Hunt Jeremy red tieJeremy Hunt MP is Secretary of State for Health. Follow Jeremy on Twitter.

Anyone who
has been to an A&E department in recent weeks will know that they are under
pressure. A million more people a year are going through the doors compared
with Labour’s last year in office.

Some of the root causes stem from decisions
we inherited, like the changes to the GP contract in 2004 which led to a decline
in the quality and availability of out of hours care. Falling ill at evenings
or weekends shouldn’t necessarily mean a trip to A&E, but in too many cases
it does, reflecting many people’s lack of confidence in their local out of
hours services.

But it is not just about the number of patients
going to A&E – the cases are often more complex too. This is particularly
true for frail older patients with long term conditions like dementia. A fall
at home might lead to a hospital admission. But because of the barriers between
hospitals and social care, arranging the discharge of an elderly patient can be
a bureaucratic nightmare, causing distress for the patient and adding to the
pressures in hospitals.

We have taken a big step forward by giving
more power to doctors and nurses through the new Clinical Commissioning Groups.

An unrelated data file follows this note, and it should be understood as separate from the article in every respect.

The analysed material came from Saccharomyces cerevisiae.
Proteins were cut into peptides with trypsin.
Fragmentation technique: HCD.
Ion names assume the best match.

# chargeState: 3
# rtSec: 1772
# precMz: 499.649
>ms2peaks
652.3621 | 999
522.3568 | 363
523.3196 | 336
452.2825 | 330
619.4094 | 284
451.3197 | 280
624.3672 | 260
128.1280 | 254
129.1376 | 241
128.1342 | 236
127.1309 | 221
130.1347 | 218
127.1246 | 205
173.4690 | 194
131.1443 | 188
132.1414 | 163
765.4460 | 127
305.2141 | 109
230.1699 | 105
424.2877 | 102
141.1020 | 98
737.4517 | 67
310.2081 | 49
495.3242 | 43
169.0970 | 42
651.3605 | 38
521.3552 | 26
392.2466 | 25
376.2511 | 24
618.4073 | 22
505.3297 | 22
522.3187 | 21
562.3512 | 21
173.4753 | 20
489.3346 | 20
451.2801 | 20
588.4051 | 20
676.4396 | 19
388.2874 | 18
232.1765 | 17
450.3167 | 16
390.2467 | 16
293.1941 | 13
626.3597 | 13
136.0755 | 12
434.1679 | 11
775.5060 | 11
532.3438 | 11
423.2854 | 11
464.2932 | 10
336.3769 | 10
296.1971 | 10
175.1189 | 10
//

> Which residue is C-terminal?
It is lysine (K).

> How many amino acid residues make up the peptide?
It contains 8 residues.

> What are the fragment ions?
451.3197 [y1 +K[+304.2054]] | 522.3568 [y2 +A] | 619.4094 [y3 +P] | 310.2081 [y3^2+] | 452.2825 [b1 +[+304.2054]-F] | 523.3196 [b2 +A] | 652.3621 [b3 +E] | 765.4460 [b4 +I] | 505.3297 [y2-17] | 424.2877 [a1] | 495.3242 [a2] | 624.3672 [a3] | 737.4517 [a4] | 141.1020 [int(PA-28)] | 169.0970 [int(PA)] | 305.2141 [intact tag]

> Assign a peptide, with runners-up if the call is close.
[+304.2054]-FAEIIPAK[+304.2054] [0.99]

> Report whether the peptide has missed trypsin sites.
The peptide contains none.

The managers who used to hold the purse strings rarely came into contact with
patients. But clinicians do – they know what needs to change and now they have
the money and authority to do it.
But this is not just about systems and
structures, it is also about attitudes towards the frail elderly and how they
are treated in hospital. The Francis Report into the Mid Staffs scandal
highlighted how important it is that the nurses on the wards and in our communities,
the people who care for patients day in day out, have the right values and
behaviours as well as the right training and qualifications.

Modern nursing is a highly skilled
profession.  It is right that nurses are
trained to degree level. But healthcare is not just about competence, it is
about compassion too.  Nursing is a difficult job and I am full of
admiration for nurses and the work they do often under intense pressure across
the NHS.

But with evidence that more than a
quarter of nursing students drop out of some courses before qualifying, it must
be right that we do all we can to recruit the right people into nursing, and
make sure they gain experience of the fundamentals of compassionate care at the
start of their training.

That’s why we are making changes to
nurse training, including the requirement that student nurses spend up to a
year working on the frontline as a prerequisite for receiving degree funding. It’s true that some, including the leadership
of the RCN, don’t like the idea.  And
Labour won't support it because they are in hock to the unions and unable to
speak up for patients.  But I have found
strong support among the many nurses I have spoken with recently.

Despite 13 years in power, Labour ducked the
long term challenge of improving care for our ageing population. Instead they
created a targets at any cost culture in the NHS which led to appalling cases
like Mid Staffs. It has fallen to this Government to do things differently.